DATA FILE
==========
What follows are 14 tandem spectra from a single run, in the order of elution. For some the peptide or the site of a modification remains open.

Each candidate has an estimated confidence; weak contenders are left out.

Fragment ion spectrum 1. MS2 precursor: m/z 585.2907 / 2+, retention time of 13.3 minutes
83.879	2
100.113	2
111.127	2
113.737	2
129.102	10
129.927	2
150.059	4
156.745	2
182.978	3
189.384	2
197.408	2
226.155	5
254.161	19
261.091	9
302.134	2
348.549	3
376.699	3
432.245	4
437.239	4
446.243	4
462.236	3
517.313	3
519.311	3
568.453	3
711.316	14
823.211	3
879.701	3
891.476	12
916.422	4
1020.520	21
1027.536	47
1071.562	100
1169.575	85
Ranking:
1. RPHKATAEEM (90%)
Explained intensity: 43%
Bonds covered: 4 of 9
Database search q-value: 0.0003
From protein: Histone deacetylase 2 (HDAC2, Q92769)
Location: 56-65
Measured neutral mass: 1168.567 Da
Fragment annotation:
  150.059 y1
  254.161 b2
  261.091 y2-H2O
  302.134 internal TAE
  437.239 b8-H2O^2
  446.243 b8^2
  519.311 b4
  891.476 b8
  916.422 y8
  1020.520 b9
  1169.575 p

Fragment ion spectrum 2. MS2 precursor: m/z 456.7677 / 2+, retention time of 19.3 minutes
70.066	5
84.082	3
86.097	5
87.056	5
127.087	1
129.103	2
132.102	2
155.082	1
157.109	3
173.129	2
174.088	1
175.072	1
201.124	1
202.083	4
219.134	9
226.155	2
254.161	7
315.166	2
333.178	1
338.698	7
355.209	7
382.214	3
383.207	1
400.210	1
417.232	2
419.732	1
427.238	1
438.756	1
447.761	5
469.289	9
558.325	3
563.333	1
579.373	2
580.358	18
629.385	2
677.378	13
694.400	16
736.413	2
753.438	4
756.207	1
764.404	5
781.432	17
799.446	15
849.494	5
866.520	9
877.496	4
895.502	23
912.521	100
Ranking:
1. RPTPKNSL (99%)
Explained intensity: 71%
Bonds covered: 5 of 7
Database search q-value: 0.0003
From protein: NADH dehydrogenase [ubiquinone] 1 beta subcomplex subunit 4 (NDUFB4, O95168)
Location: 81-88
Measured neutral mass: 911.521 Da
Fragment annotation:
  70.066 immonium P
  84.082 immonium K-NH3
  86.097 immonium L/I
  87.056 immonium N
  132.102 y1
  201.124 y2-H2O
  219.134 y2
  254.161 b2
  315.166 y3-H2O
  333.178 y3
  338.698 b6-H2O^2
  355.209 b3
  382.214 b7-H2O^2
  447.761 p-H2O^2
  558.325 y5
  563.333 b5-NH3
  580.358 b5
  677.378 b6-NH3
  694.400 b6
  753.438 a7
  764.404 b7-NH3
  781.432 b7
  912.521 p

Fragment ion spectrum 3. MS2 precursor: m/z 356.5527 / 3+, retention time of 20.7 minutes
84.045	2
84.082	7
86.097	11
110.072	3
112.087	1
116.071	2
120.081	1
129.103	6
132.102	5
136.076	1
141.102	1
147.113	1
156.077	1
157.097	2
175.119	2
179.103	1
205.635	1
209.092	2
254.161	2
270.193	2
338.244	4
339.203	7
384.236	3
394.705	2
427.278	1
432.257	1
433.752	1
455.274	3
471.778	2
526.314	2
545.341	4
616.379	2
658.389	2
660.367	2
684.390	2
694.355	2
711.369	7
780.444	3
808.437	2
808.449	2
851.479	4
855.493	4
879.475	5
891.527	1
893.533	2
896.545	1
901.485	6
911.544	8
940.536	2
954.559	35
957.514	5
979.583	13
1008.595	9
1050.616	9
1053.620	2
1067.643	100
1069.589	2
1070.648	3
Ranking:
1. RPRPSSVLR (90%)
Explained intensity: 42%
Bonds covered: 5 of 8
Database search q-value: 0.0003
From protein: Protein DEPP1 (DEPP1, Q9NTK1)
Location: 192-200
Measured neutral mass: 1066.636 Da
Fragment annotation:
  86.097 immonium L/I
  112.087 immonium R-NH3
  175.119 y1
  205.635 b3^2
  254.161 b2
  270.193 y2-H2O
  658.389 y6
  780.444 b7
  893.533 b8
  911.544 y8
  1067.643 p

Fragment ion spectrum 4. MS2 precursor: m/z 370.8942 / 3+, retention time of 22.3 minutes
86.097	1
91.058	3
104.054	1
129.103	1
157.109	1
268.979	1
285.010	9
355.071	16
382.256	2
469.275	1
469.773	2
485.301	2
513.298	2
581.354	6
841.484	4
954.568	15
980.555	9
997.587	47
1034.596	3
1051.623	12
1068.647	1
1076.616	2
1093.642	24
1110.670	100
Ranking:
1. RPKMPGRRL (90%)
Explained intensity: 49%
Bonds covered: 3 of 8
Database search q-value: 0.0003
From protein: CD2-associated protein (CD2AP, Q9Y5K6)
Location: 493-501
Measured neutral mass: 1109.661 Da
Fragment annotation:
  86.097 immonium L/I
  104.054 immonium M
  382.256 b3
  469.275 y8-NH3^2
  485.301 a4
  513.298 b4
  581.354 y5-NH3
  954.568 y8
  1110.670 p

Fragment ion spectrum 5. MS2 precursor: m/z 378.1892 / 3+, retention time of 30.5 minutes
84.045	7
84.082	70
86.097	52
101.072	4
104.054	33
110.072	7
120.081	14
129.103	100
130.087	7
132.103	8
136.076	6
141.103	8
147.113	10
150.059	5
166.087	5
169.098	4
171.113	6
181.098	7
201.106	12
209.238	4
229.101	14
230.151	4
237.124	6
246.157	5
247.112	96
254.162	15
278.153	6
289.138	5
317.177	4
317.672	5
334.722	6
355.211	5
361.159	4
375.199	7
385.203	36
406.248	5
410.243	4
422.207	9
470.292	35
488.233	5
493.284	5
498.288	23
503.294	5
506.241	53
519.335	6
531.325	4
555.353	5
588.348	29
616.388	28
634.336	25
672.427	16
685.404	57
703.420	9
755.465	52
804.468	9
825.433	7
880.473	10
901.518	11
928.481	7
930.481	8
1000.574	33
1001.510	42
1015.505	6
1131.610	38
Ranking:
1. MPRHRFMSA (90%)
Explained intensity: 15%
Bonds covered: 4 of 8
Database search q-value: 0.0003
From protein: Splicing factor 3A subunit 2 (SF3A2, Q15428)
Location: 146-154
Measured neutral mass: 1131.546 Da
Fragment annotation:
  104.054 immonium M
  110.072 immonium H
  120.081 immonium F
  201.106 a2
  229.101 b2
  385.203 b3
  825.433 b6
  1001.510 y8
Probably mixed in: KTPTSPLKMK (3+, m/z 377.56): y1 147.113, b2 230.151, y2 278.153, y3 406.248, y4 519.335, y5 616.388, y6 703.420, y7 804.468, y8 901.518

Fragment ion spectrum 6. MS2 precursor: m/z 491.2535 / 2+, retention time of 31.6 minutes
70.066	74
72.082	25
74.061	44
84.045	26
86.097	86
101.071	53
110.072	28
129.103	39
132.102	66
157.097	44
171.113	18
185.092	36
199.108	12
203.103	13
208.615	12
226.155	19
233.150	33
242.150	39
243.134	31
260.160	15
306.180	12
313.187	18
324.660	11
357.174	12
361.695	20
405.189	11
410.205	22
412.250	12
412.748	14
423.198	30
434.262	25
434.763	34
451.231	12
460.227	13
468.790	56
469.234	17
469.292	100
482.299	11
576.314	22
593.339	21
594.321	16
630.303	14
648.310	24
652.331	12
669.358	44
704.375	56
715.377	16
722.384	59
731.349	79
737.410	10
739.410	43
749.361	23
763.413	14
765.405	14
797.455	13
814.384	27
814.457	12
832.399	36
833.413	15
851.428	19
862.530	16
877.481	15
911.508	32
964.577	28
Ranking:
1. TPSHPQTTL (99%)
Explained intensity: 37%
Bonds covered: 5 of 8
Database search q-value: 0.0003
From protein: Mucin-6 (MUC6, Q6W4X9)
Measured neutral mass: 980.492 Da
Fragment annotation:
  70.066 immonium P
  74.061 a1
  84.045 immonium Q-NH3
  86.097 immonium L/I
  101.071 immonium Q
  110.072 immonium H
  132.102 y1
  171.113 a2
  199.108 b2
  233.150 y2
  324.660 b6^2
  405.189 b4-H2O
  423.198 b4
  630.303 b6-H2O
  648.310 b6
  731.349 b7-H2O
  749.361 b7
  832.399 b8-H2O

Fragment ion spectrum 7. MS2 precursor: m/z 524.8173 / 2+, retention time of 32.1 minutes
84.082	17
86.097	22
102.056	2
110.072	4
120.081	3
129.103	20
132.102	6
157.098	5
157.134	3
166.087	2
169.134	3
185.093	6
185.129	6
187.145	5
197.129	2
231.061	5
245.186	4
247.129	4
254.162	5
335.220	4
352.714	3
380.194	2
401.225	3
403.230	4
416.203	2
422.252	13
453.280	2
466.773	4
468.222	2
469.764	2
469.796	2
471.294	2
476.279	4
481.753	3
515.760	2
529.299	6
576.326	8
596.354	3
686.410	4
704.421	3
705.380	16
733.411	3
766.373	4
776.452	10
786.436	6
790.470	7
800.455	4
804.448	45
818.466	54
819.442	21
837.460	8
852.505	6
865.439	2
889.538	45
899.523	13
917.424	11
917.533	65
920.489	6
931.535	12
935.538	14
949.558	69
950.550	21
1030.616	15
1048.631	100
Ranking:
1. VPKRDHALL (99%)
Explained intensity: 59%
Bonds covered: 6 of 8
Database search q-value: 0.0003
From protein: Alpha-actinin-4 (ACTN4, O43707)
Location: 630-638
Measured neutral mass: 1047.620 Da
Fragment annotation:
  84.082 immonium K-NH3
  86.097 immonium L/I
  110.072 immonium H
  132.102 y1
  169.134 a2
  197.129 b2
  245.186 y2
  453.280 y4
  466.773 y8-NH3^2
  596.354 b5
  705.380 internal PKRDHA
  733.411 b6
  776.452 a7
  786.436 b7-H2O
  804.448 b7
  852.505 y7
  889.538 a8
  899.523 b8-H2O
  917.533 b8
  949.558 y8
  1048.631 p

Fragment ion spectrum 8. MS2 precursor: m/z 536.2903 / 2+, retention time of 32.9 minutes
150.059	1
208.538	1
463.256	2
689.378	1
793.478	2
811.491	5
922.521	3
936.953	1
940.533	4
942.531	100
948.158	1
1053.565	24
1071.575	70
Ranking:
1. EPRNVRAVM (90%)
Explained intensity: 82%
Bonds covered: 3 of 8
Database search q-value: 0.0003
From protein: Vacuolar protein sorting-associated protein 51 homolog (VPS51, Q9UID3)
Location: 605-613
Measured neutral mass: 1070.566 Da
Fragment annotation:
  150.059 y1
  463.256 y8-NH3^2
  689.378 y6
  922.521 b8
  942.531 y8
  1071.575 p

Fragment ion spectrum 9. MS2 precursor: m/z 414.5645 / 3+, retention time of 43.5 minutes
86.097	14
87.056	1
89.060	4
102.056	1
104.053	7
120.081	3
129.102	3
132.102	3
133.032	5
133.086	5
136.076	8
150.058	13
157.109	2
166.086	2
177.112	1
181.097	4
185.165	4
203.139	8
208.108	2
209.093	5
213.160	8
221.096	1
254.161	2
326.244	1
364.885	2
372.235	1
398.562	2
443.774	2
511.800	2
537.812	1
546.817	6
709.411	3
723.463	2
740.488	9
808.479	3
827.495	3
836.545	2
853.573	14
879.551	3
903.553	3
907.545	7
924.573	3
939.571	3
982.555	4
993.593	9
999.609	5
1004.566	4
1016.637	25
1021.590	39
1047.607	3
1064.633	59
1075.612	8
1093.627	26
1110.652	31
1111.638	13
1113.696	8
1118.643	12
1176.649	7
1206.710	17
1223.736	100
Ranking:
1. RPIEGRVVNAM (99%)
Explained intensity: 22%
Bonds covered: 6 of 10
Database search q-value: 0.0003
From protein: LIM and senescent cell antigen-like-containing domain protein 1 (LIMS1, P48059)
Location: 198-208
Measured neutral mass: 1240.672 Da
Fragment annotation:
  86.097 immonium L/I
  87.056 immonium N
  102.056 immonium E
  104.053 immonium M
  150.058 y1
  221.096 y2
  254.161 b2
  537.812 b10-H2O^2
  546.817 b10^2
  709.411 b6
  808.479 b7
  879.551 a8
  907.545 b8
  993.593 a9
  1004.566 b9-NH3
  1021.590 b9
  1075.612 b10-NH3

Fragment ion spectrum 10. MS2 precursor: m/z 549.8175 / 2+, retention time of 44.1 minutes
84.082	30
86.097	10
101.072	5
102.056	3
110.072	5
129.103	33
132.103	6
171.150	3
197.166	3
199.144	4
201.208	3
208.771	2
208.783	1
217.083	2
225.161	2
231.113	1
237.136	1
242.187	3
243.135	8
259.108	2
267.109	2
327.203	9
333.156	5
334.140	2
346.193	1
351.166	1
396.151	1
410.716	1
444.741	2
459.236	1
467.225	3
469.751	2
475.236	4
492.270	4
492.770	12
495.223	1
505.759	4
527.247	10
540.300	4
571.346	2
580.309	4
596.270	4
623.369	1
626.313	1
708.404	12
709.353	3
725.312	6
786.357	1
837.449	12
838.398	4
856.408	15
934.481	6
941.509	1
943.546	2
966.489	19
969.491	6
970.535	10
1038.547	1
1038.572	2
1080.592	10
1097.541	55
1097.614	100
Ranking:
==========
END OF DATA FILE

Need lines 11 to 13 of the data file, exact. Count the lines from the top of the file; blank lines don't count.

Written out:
156.745	2
182.978	3
189.384	2